Saudi Arabia is one of the most difficult countries in the Middle East to obtain an entry visa for making it largely closed to vacationers. However, in spite of these restric- tions the kingdom still ranked as the 17th most visited country in the world in 2014.
This apparent paradox is explained by the huge increase in pilgrims coming to visit Saudi Arabia’s holy sites. Before oil, earnings from pilgrimage traffic comprised a significant source of income for the kingdom.
Even today, while still tiny in comparison to oil revenues, religious tourism generates billions of dollars of revenue from transportation, hotels and retail spending. A recent report published by the Saudi Eastern Province Chamber of Commerce and Industry said the share of tourism in Saudi Arabia’s gross domestic product stood at 2.7 per cent, although in terms of non- oil GDP it represents 5.2 per cent. Estimates put the value of the kingdom’s tourism and travel market at $45.3bn in 2014. Of this, $18.7bn was generated from domestic travellers and almost $27bn from religious visitors. There were also additional revenues derived from business travellers attending conferences and exhibitions.
Other than business personnel and expatriate workers, the vast majority of visitors to Saudi Arabia arrive for religious reasons. Most of them arrive to travel to Makkah each year for the Hajj and at other times throughout the year for the shorter Umrah pilgrimage.
The authorities are keen to maximise revenues by increasing the time spent in the kingdom by pilgrims, especially those with high disposable incomes. Promotions are focused on advertising vacations in Saudi Arabia to Muslim visitors once they have completed their pilgrimages. As a result, pilgrimage service providers have been licensed as tour operators.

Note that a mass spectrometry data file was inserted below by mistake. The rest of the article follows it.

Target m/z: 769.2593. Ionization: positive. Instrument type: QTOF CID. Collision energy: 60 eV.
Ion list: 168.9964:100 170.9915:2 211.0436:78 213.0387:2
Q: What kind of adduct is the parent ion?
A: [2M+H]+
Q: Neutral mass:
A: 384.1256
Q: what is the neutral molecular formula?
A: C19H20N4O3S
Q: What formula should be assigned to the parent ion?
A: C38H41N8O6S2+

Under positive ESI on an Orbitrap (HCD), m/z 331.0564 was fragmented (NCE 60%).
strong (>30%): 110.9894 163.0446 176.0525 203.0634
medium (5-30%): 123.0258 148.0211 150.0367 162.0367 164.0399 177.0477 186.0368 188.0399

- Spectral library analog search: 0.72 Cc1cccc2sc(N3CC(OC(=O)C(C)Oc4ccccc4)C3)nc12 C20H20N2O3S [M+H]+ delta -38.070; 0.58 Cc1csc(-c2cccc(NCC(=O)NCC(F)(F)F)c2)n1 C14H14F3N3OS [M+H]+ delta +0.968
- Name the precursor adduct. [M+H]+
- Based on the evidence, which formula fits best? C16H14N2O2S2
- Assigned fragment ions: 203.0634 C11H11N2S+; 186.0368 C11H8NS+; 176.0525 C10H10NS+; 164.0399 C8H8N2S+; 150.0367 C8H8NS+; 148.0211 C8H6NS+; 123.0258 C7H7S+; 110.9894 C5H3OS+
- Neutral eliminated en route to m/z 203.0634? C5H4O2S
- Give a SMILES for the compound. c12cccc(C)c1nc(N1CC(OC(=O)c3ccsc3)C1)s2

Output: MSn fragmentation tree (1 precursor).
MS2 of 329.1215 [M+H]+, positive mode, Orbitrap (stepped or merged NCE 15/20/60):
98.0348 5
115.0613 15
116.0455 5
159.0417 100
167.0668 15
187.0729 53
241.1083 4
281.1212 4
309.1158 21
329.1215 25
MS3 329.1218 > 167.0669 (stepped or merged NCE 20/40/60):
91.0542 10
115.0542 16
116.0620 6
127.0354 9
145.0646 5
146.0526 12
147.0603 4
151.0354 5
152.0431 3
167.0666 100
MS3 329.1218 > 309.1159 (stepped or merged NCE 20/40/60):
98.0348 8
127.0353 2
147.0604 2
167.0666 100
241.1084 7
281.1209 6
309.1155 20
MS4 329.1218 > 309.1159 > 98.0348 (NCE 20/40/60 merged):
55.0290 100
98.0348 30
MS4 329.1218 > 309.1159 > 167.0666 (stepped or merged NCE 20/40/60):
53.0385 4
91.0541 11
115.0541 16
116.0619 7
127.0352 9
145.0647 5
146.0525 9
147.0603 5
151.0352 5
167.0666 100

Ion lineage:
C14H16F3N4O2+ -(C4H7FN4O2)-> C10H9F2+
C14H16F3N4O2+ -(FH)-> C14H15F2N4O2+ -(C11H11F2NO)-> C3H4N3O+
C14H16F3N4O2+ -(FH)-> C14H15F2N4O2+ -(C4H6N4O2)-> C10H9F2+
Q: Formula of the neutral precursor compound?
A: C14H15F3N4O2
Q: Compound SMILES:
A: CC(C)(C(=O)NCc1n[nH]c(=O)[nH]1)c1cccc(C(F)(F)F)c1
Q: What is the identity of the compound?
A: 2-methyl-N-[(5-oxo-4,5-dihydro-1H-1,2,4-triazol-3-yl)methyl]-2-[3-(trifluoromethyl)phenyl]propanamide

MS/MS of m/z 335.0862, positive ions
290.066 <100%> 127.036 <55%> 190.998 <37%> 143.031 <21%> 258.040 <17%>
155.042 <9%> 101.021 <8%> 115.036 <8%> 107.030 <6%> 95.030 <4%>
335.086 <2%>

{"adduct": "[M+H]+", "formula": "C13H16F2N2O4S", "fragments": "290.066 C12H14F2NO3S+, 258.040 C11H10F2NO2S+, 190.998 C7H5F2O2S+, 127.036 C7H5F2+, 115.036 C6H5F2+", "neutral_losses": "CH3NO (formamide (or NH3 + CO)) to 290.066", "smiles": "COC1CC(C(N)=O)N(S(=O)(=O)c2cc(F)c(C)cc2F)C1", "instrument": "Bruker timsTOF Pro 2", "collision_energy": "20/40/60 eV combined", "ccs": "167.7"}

The increasing numbers of pilgrimage visitors will be easier to accommodate as new infrastructure projects – including railways, new airports, roads and hotels – are completed.
The number of visitors to Makkah and Madinah is forecast to rise from 12 million a year to 17 million by 2025. Some estimates suggest that revenues have the potential to rise fourfold as pil- grimage traffic increases.
A new high-speed rail link will be a major boost for visitors. The 450- kilometre network that links Madinah with Makkah, King Abdullah Economic City and Jeddah is expected to be in operation in 2016.
The religious sites are attracting huge private invest- ments. Jabal Omar Development is leading the way by building 38 hotels on two million square metres of land near Makkah’s Grand Mosque. These include leading brands such as Hyatt, Marriott, Starwood and Hilton and will add 13,500 rooms to the city’s inventory. The government is also looking beyond pilgrimages and is keen to develop domestic tourism by encouraging families to vaca- tion in the kingdom rather than going abroad for holidays.
Saudi Arabia possesses a vast and spectacular hinterland rich in culture and history. For thousands of years, a network of caravan trails linked the Arabian Peninsula with Ethiopia, Mesopotamia, Persia and the Mediterranean.
There are many important historical sites and places of nat- ural beauty such as the Nabatean ruins of Madain Saleh – now designated a World Heritage Site. Others include the Farasan Islands, the mountain city of Taif and Jeddah’s restored Old Quar- ter. These, in addition to pristine beaches along the Red Sea, remain for the most part devoid of visitors.